The etymological origin of the term blastula is found in the Greek word blastós (which can be translated as “germ”), together with the diminutive suffix -ŭla. This concept passed into scientific Latin as blastula and then came to our language as blastula.
A blastula is called one of the stages of embryogenesis of animals (that is, of their embryonic development). The blastula, which succeeds the morula and precedes the gastrula, is the second stage of this development.
The reproduction of sexual begins with fertilization resulting in the zygote a cell resulting from the union of the ovum (the female gamete) and espermatozozide (the male gamete). This zygote, within the framework of embryogenesis, stars in a process known as segmentation, where a mass of cells called morula (made up of cells known as blastomeres) is first produced.
A fluid creates the cavity of the blastocyst and causes the blastomeres to mobilize. At the end of the segmentation process, the blastula is formed, a state that implies that the body already has more than 64 cells.
According to DigoPaul, the embryo, in the blastula phase, has different types of cells (also called, in this context, blastulae). According to different characteristics, it is possible to refer to stereoblastules, periblastules, celloblastules or discoblastules.
This classification is based on the differences that each type of blastula has in its content, as well as in the way in which the yolk of the egg is distributed, something also related to the class of segmentation. Let’s look at each of these four types of blastula in detail:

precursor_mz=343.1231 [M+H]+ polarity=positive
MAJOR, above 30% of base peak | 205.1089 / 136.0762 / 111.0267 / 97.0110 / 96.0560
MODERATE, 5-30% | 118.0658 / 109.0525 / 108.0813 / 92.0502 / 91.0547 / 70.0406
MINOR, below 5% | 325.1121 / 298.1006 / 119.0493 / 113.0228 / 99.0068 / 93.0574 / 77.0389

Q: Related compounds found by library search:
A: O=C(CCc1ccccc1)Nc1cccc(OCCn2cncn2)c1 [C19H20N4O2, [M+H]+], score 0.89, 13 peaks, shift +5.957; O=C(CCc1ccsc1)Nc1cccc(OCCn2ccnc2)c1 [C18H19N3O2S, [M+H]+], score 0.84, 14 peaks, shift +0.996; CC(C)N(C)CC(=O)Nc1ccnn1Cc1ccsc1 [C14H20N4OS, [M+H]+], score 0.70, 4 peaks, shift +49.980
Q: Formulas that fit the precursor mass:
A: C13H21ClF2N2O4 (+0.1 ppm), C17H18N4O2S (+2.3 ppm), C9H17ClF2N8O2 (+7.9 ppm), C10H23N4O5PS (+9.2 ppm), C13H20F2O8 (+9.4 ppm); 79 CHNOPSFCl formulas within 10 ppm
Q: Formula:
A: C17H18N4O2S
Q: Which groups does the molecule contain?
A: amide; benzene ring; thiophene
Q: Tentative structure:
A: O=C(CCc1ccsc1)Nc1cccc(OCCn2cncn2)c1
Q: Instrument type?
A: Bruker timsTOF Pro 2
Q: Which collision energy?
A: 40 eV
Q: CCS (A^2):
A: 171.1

* Stereoblastules: sometimes, the blastocele is virtual because it is occupied by voluminous blastomeres whose pole is vegetative, and in these cases it is possible to speak of stereoblastules. On the mass of macromers of these blastulas we can see a cap of micromeres;
* Periblastules: they are originated by the centrolecitic eggs (type of zygote with abundant yolk and the cytoplasm surrounding the central mass; its segmentation is superficial and partial) of the arthropods and they exhibit a virtual blastocele, with blastomeres that surround the mass of non-segmented yolk;
* Celloblastules: the unequal or equal total segmentation that takes place if the egg has little yolk and is distributed in granulations evenly throughout the cytoplasm leads to the emergence of the celloblastula, a blastula whose blastocele has a regular layer of cells around it. At first, it is correct to say that your blastomeres are all the same; however, the blastocele moves toward the animal pole and thus ends up being irregular. This occurs in heterolecitic eggs because the blastomeres of the vegetative pole are richer in yolk and are larger in size;
* Discoblastules: originate in the telocytic eggs of reptiles and fish through partial discoidal segmentation. We can see a cap of blastomeres above the unsegmented yolk if we look at the animal pole of the egg.
During embryogenesis, the volume of the blastula grows until this structure, little by little, breaks down. About five days after fertilization, the blastula disappears and the gastrula arises in the framework of a restructuring that is called gastrulation.
This term also appears frequently in the field of assisted reproduction, where it can be used to refer to the ectoderm, the outermost layer of the embryo. In total there are three, and the other two are called endoderm (the proximal) and mesoderm (the intermediate). During embryonic development, the outer layer is the first to be generated, precisely along the blastula phase; later, it allows the emergence of the remaining two, when it reaches gastrulation.